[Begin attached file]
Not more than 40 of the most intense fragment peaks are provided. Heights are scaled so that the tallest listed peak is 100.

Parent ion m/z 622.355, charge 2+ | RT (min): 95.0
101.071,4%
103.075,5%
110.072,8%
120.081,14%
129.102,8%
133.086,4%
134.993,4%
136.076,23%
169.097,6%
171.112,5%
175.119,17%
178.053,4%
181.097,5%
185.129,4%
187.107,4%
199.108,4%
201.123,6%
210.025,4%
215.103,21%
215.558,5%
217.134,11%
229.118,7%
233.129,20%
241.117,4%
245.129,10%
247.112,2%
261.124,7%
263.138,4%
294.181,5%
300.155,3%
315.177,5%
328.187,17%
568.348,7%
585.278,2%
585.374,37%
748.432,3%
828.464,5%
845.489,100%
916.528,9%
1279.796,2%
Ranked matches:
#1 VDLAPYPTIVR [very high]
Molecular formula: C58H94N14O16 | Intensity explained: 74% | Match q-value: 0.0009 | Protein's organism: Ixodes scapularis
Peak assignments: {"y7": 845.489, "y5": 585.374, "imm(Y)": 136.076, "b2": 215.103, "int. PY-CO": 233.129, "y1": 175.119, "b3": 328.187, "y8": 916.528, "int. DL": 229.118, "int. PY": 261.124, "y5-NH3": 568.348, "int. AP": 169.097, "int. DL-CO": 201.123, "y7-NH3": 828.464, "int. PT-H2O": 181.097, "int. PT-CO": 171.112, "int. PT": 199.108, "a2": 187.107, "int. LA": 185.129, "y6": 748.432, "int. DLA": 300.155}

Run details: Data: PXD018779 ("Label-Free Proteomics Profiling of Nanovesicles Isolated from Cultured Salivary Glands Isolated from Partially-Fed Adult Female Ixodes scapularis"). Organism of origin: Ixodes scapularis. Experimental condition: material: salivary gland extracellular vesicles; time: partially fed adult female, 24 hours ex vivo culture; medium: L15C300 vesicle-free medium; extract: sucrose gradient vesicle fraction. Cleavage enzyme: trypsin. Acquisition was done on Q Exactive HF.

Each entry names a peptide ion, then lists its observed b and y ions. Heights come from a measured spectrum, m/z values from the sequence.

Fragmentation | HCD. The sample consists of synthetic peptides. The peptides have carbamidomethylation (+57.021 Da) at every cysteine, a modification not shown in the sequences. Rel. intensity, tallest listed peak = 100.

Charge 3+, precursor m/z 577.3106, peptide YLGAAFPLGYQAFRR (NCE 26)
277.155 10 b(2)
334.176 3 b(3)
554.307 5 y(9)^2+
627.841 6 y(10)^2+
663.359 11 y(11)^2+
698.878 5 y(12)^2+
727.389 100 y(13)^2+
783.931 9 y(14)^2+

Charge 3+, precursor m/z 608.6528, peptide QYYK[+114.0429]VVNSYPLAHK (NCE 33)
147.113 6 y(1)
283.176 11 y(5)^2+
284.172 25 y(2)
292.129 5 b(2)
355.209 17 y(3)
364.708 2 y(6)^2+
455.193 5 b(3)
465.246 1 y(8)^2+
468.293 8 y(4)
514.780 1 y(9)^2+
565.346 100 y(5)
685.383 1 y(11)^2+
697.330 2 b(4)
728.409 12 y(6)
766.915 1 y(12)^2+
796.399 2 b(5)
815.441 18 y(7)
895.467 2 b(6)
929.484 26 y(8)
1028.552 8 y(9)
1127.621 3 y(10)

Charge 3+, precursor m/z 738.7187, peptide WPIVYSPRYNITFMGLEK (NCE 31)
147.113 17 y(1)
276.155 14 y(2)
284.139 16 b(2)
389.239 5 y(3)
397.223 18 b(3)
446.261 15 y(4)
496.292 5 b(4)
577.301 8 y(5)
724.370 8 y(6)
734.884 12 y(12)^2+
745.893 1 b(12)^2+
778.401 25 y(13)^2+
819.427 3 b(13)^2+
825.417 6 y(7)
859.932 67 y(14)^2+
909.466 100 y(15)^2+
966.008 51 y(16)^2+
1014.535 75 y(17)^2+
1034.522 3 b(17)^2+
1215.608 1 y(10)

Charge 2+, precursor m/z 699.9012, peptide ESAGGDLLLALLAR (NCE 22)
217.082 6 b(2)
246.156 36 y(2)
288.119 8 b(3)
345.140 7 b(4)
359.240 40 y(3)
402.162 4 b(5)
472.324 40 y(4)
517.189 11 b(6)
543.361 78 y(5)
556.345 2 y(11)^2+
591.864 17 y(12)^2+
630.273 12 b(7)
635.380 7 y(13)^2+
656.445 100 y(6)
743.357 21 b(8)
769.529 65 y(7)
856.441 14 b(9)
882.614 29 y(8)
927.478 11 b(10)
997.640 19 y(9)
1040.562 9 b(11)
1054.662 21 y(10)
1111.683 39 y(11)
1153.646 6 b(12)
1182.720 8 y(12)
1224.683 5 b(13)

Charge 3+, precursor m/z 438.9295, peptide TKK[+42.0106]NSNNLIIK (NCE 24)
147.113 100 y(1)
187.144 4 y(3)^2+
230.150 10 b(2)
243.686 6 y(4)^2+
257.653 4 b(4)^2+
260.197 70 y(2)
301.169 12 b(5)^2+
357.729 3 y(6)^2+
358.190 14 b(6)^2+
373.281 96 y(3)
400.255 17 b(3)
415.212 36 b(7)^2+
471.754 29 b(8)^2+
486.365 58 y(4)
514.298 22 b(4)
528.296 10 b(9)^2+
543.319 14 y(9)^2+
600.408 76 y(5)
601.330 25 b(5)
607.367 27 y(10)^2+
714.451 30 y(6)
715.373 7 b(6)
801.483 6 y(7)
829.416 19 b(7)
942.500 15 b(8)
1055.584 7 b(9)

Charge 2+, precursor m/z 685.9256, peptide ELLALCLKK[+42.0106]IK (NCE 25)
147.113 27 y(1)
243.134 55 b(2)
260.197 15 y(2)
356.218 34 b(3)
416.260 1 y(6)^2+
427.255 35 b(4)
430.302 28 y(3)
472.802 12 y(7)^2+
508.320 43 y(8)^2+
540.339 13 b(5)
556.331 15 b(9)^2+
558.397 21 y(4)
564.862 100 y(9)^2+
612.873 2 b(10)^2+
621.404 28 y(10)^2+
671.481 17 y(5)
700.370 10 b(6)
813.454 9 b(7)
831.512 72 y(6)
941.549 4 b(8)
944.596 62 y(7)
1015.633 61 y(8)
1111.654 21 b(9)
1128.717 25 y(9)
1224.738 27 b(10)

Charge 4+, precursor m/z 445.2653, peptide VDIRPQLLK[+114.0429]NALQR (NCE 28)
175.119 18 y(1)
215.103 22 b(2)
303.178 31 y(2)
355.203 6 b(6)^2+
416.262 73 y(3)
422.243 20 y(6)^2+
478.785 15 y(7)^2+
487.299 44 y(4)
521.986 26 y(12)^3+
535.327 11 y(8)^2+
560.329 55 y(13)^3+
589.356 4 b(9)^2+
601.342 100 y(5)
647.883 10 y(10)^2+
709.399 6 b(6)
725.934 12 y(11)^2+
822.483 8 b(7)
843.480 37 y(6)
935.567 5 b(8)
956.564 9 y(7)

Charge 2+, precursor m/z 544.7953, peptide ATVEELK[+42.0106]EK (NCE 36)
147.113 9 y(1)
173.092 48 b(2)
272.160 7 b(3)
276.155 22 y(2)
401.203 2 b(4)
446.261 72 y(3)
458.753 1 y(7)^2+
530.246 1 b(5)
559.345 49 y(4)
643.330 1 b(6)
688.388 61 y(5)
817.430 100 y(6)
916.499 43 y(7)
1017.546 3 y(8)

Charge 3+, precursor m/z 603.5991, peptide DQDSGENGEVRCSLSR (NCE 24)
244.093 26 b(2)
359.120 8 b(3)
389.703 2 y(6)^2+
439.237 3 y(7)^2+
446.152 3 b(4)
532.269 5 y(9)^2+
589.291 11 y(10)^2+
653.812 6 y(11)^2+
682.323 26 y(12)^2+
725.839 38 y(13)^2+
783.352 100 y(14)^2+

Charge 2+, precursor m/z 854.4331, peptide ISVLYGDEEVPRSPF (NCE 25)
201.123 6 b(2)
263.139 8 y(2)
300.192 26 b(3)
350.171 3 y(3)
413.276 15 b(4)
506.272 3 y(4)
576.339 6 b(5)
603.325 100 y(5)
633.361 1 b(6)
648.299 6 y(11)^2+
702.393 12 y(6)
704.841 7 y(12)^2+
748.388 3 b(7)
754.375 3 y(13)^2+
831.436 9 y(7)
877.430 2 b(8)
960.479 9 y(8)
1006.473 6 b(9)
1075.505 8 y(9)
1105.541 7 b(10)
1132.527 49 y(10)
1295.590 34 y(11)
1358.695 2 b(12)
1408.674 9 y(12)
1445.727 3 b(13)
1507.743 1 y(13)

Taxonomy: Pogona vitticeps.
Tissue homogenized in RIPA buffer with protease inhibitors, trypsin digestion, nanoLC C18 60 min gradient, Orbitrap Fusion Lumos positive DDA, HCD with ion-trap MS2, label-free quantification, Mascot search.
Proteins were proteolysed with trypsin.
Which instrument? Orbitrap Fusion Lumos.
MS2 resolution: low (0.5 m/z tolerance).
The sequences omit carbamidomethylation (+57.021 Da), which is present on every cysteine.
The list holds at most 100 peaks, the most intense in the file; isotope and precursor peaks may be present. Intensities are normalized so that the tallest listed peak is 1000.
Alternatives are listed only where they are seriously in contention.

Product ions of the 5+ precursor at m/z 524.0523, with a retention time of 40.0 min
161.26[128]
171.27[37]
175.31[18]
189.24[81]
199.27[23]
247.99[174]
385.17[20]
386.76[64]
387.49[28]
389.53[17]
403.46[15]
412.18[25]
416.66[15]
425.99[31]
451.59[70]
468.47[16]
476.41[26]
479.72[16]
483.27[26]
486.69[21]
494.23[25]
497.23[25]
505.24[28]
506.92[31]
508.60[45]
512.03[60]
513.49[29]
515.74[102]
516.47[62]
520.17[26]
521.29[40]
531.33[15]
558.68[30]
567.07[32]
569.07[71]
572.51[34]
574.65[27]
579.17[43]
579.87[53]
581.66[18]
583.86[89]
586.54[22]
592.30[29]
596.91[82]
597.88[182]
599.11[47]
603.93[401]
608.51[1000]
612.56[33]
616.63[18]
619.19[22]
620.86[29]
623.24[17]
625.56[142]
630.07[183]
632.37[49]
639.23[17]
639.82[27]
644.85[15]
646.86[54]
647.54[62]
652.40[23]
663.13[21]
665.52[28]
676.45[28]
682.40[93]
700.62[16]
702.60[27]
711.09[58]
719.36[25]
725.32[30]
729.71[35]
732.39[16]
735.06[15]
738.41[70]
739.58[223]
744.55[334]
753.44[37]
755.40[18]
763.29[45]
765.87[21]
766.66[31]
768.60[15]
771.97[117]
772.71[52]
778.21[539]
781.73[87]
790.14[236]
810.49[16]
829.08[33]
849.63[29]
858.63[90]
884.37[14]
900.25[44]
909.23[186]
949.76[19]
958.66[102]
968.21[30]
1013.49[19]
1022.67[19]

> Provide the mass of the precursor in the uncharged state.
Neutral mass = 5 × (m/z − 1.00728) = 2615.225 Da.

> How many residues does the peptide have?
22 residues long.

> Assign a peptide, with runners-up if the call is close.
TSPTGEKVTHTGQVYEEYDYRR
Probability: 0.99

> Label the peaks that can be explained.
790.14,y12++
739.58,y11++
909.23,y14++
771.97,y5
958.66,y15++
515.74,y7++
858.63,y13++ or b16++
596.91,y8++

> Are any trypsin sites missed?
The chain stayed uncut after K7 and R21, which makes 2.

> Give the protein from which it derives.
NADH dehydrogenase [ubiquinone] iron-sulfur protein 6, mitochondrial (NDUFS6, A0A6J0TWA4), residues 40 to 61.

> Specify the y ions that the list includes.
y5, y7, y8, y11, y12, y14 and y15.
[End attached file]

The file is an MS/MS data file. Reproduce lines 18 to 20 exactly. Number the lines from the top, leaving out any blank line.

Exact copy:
199.108,4%
201.123,6%
210.025,4%